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Optimal Incentive Contracts in the Presence of Career Concerns: Theory and Evidence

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  • Robert Gibbons
  • Kevin J. Murphy

Abstract

This paper studies career concerns -- concerns about the effects of current performance on future compensation -- and describes how optimal incentive contracts are affected when career concerns are taken into account. Career concerns arise frequently: they occur whenever the market uses a worker's current output to update its belief about the worker's ability and competition then forces future wages (or wage contracts) to reflect these updated beliefs. Career concerns are stronger when a worker is further from retirement, because a longer prospective career increases the return to changing the market's belief. In the presence of career concerns, the optimal compensation contract optimizes total incentives -- the combination of the implicit incentives from career concerns and the explicit incentives from the compensation contract. Thus, the explicit incentives from the optimal compensation contract should be strongest when a worker is close to retirement. We find empirical support for this prediction in the relation between chief-executive compensation and stock-market performance.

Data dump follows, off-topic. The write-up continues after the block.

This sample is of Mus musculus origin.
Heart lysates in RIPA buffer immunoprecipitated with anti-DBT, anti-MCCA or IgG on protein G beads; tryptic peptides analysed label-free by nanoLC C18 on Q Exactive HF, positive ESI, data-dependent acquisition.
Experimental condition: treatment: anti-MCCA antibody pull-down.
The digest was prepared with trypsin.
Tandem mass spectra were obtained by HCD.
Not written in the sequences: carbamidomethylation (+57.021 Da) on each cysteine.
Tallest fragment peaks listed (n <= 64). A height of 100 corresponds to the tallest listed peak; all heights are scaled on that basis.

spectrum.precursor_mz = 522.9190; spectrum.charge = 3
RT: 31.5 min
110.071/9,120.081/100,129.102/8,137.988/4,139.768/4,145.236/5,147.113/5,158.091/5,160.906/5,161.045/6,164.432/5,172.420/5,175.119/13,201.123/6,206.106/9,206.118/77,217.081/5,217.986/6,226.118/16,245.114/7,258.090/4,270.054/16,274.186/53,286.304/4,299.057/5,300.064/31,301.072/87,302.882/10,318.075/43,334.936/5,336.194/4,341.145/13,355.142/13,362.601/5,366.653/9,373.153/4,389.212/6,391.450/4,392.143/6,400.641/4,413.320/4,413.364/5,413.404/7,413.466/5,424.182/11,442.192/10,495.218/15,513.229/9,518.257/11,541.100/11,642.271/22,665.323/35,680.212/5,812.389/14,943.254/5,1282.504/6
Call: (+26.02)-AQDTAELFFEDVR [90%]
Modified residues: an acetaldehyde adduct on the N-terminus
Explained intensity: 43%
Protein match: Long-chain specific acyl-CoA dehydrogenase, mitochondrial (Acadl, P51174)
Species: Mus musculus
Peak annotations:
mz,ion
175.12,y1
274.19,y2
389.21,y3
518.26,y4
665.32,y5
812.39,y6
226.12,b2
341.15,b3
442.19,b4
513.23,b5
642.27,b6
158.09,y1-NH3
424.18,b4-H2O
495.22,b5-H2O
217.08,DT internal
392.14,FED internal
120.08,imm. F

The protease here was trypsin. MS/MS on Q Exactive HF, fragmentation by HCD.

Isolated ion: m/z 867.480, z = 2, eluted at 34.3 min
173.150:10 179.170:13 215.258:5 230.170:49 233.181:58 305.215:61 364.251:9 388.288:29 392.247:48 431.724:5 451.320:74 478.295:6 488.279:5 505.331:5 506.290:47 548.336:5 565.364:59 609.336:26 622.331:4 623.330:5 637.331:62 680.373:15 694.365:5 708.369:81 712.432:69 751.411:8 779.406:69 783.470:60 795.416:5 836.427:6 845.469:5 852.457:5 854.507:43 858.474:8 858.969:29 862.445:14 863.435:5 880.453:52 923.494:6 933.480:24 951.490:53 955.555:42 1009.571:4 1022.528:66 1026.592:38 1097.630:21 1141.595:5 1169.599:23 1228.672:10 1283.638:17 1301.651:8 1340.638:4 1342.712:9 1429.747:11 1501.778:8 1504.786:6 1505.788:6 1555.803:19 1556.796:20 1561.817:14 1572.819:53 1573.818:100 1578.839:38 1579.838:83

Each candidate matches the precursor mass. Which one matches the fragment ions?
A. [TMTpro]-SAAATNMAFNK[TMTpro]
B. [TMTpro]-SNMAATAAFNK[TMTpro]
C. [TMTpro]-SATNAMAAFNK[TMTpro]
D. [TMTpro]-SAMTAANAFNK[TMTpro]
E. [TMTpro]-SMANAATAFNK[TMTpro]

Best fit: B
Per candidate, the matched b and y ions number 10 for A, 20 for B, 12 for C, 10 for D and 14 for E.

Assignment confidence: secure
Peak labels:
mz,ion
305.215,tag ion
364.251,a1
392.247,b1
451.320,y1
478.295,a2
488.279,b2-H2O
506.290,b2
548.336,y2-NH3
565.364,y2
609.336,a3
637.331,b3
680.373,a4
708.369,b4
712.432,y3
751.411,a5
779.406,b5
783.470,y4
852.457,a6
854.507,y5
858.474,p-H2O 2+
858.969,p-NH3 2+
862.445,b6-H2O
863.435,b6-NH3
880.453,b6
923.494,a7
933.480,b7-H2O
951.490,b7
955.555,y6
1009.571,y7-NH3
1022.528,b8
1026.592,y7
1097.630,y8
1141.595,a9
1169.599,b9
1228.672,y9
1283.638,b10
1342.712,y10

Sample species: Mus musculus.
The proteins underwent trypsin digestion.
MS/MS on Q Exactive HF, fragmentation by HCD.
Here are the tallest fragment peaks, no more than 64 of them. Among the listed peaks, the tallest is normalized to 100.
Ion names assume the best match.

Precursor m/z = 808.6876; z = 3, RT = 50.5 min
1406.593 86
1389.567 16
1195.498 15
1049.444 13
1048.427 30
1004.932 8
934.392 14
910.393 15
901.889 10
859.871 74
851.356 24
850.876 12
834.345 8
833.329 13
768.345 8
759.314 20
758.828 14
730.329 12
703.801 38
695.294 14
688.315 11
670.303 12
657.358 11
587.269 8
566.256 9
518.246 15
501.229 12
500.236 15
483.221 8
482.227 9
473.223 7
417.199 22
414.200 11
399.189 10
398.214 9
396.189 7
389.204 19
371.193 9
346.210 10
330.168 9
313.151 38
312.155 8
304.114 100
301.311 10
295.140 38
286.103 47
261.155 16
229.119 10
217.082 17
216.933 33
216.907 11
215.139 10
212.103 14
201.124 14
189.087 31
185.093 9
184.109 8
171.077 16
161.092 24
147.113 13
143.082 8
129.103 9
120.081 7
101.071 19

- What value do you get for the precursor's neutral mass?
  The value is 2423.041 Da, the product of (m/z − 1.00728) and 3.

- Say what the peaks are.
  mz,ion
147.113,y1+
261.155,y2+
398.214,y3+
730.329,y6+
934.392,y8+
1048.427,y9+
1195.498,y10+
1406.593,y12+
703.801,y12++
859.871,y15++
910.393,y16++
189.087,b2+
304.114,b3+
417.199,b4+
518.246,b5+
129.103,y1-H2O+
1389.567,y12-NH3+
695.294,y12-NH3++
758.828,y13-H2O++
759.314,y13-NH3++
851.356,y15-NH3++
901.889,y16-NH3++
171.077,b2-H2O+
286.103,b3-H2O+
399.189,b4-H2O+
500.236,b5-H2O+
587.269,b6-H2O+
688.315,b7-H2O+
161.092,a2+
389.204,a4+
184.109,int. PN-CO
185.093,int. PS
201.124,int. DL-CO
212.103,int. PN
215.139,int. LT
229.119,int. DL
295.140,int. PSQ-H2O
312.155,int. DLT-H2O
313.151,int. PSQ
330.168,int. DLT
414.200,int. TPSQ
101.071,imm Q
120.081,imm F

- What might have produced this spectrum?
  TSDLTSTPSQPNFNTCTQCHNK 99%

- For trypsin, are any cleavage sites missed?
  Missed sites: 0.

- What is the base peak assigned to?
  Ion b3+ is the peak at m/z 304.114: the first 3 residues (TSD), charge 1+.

Suggested Citation

  • Robert Gibbons & Kevin J. Murphy, 1991. "Optimal Incentive Contracts in the Presence of Career Concerns: Theory and Evidence," NBER Working Papers 3792, National Bureau of Economic Research, Inc.
  • Handle: RePEc:nbr:nberwo:3792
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